This morning one of my friends said to me: “I have been celebrating Mexican Independence Day since Thursday night and my head is killing me today”. I though he was probably still intoxicated as Mexican Independence Day is not until four months from now; nevertheless, after associating his drinking behavior with this particular date, I realized there is some historical significance that goes beyond Mexico and explains the reason behind his drunkenness today.

Last Thursday was May 5th, 2011, also known as “Cinco de Mayo”, the day millions of people around the world gather to celebrate one of the most important days on their calendar. There are big parades on the streets, festivals and celebrations of the Mexican heritage, except of course, that most of these people aren’t Mexican and they are not commemorating heroes who fought for their country’s independence. Thinking that May 5th is Mexico’s Independence Day is a common misconception of the nature of this day. Regardless, the day presents the perfect excuse for drinking Mexican beer despite the reasons behind the celebration.

The truth is that on May 5th streets in Mexico look the same as they do any other day, no parades take place and no humongous flags are displayed. It is in fact a holiday, but only regionally; celebrated only in the Mexican state of Puebla where a battle took place in 1862 in which 8,000 heavily equipped Frenchmen were crushed by 4,000 really angry Mexican soldiers. The victory had little impact on preventing the French from establishing an Empire in Mexico, but it is in fact significant in the way that it was the first defeat suffered by the French army (the strongest at the time) in over 50 years and marks the milestone that no country in the Americas has been invaded from an European army ever since.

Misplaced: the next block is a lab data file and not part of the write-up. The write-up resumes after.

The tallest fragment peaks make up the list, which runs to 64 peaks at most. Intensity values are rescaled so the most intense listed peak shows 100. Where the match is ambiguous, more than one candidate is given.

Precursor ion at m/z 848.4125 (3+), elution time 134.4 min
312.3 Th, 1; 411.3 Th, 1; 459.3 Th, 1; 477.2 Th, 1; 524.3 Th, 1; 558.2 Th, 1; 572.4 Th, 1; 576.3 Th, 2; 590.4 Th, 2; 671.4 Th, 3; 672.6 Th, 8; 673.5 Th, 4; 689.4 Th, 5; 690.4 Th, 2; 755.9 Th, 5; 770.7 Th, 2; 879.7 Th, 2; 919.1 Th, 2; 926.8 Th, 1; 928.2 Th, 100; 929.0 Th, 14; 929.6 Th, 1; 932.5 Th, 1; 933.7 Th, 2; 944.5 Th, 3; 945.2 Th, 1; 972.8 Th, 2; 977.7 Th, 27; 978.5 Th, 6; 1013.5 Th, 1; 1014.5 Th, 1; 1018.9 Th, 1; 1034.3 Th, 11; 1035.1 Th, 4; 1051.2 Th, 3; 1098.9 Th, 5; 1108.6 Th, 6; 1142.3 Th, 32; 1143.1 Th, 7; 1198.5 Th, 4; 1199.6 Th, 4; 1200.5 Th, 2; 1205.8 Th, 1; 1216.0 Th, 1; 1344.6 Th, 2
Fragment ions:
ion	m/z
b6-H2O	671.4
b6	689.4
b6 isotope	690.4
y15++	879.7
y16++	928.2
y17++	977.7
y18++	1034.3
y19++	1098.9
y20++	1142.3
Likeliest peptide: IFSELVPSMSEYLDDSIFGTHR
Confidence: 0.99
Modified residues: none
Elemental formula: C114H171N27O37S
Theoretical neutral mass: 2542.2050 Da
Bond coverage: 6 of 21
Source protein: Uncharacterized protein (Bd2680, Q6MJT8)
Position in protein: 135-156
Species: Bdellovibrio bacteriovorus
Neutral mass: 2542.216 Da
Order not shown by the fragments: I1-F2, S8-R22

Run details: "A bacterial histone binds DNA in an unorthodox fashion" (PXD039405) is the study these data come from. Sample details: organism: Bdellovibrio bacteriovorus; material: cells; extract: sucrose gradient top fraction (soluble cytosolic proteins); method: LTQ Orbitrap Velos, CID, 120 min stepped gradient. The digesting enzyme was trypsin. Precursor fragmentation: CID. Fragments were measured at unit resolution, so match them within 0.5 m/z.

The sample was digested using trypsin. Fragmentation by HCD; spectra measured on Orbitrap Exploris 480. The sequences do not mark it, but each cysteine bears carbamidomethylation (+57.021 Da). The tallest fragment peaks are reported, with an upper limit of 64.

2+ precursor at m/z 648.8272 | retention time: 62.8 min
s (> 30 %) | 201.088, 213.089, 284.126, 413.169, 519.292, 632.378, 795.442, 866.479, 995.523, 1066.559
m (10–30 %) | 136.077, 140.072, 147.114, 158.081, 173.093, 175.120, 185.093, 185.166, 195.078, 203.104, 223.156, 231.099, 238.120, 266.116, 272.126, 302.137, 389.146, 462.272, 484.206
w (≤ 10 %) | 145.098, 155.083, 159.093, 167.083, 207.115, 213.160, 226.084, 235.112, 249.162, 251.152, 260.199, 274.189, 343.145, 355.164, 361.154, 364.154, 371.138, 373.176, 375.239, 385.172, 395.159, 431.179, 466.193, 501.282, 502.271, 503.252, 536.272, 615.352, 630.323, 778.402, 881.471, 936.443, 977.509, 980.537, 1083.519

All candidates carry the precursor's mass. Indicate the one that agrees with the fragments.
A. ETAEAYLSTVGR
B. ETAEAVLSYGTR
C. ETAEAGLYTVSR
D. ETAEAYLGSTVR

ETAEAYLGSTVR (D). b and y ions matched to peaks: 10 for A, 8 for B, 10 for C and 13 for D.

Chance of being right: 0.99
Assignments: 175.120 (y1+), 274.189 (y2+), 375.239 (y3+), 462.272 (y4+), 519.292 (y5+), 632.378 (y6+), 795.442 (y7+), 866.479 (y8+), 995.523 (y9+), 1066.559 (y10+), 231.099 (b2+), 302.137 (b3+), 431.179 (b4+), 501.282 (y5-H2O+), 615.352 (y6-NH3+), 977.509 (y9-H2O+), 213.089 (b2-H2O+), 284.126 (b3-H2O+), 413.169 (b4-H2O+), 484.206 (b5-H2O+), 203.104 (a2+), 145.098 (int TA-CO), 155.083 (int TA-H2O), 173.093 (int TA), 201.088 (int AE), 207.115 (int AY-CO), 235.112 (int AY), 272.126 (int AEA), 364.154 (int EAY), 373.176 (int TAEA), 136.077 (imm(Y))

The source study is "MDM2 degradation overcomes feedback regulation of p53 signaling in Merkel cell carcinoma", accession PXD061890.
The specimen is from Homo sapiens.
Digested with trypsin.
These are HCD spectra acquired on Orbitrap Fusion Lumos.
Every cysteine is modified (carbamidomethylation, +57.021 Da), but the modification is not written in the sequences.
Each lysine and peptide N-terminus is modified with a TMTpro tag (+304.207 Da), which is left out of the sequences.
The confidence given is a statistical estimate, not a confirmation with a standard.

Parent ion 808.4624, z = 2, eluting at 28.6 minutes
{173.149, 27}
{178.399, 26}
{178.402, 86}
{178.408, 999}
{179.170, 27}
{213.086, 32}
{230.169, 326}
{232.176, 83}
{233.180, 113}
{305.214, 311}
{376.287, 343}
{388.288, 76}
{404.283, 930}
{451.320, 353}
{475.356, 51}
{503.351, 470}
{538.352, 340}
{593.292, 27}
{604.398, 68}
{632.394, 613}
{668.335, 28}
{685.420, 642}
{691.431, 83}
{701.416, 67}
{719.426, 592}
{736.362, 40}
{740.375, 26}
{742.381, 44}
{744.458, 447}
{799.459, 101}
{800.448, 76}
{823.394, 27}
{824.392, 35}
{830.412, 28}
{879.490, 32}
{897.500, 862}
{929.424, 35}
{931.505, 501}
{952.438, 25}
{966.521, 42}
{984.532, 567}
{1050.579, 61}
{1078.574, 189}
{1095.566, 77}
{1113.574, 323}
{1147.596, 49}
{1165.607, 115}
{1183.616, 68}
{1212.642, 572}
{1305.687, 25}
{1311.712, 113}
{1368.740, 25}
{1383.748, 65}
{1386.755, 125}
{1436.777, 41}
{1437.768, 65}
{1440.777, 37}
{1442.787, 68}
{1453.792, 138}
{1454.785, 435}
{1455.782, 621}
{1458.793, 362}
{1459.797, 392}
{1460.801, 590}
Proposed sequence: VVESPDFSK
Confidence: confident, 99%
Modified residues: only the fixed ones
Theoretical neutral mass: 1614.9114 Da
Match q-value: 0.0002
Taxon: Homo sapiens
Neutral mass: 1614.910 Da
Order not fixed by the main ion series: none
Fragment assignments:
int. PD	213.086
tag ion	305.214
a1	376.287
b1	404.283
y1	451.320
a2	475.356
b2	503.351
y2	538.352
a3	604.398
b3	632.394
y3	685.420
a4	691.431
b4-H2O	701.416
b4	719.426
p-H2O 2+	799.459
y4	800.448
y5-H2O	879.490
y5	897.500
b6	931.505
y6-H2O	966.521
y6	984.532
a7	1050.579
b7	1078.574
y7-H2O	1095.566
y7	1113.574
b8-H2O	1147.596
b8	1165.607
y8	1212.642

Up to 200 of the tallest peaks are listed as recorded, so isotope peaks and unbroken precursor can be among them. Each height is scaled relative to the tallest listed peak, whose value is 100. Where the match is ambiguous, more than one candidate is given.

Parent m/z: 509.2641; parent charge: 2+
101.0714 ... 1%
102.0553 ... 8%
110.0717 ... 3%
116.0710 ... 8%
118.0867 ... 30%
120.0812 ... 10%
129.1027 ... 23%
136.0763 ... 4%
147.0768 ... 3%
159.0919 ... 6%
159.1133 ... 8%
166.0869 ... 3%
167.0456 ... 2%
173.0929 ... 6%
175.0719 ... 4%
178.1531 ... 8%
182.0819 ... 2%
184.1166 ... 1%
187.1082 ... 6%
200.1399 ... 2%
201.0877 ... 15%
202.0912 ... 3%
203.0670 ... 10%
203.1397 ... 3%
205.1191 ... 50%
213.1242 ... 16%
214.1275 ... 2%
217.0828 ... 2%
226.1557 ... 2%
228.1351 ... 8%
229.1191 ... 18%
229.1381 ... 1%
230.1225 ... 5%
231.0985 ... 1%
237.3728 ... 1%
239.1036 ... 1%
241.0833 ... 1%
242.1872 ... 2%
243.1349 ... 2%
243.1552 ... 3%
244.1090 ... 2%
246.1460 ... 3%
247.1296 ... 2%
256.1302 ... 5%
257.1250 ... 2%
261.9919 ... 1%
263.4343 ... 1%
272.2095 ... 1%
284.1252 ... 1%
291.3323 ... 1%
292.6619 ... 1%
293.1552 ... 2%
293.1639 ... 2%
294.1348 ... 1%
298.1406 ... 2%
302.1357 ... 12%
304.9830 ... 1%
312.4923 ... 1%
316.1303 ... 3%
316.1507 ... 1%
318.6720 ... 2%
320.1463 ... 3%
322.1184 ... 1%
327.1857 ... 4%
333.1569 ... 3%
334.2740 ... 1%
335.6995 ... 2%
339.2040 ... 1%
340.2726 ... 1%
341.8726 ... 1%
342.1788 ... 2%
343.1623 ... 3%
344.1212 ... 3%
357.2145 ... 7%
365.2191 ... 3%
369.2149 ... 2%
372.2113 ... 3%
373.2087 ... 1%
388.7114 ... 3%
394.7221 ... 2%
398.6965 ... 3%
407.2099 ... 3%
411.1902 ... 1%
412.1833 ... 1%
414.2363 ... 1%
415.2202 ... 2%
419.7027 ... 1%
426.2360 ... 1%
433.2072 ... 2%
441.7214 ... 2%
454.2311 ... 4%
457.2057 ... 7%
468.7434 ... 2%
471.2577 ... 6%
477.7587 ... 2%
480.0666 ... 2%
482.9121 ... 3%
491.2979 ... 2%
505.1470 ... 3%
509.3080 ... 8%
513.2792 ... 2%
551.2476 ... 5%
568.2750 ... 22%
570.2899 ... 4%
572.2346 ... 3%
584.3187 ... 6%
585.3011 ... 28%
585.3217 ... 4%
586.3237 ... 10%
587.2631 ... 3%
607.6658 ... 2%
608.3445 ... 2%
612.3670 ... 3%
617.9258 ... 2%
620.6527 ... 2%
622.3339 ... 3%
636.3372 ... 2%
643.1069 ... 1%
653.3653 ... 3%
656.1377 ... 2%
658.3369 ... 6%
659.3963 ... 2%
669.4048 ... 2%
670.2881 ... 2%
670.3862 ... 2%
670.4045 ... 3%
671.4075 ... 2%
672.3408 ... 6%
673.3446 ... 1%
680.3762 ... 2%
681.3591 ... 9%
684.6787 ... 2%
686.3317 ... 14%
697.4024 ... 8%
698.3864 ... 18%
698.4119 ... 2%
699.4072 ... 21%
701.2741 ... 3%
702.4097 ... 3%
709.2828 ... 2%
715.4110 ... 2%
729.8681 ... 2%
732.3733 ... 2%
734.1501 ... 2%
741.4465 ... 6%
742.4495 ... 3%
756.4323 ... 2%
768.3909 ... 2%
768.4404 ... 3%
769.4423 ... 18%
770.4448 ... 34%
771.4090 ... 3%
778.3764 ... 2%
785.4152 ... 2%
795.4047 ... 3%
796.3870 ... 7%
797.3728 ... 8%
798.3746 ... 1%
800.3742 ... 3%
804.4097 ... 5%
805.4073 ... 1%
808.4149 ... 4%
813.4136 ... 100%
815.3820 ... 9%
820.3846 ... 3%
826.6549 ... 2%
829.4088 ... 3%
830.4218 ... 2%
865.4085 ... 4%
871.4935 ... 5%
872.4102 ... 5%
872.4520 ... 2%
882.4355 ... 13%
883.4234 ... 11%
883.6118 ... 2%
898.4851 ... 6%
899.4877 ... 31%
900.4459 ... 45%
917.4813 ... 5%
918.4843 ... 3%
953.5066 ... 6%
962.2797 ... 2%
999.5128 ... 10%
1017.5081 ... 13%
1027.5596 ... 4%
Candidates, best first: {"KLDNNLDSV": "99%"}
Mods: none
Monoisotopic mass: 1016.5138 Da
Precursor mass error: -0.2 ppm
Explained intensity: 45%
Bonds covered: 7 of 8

The reason behind how that isolated battle became such a big celebration every year in the U.S. goes back to the Chicano movement, which initialized the modern “Cinco de Mayo” celebrations back in the 40s and 50s and was later popularized by beer companies in the 80s who seized the opportunity to market themselves and capitalize on the nature of the day. Since then, beer companies have promoted the celebration in order to spike their sales. Their influence has been so powerful during the last decades that in 2005 the U.S. Congress issued a concurrent resolution to observe over a hundred official celebrations across the country.

A very interesting fact today is that breweries realizing better sales during these celebrations are not necessarily Mexican; for the Latin American community in the U.S., popular Mexican beer brands are premium beers that come at higher prices; imported Mexican beers are most commonly purchased by non-Hispanic Caucasians, whereas “substitute” local beers are taking over the Latin American communities due to lower prices and similar taste.

But during the 80’s the story was different, “Grupo Modelo” (makers of Corona beer) was the leading promoter of the celebration in Texas and California. By using catchy slogans such as “The Drinko for Cinco”, the company raised its sales from 1.5 million cases a year in the mid-80s to over 12 million only a couple of years later. Grupo Modelo positioned itself as a leading brand and consolidated a competitive position in the American market within the next decades. Today Corona beer alone stands in fourth place in global sales, and Modelo Group has come to compete head to head with the Belgian giant InBev and provided advice to Anheuser Busch while the company was unsuccessfully battling the foreign takeover.

Cinco de Mayo to Mexican breweries and particularly to Grupo Modelo is a reason to celebrate, as in the same way the Mexican army defeated a foreign army, Grupo Modelo has taken over international markets coming from a disadvantaged position and pleasantly surprising even its own executives. Cinco de Mayo will continue to be an increasingly important celebration in the U.S and a clear opportunity for Mexican breweries to rebrand their products, market their companies and takeover foreign competitors.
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Diego De la Garza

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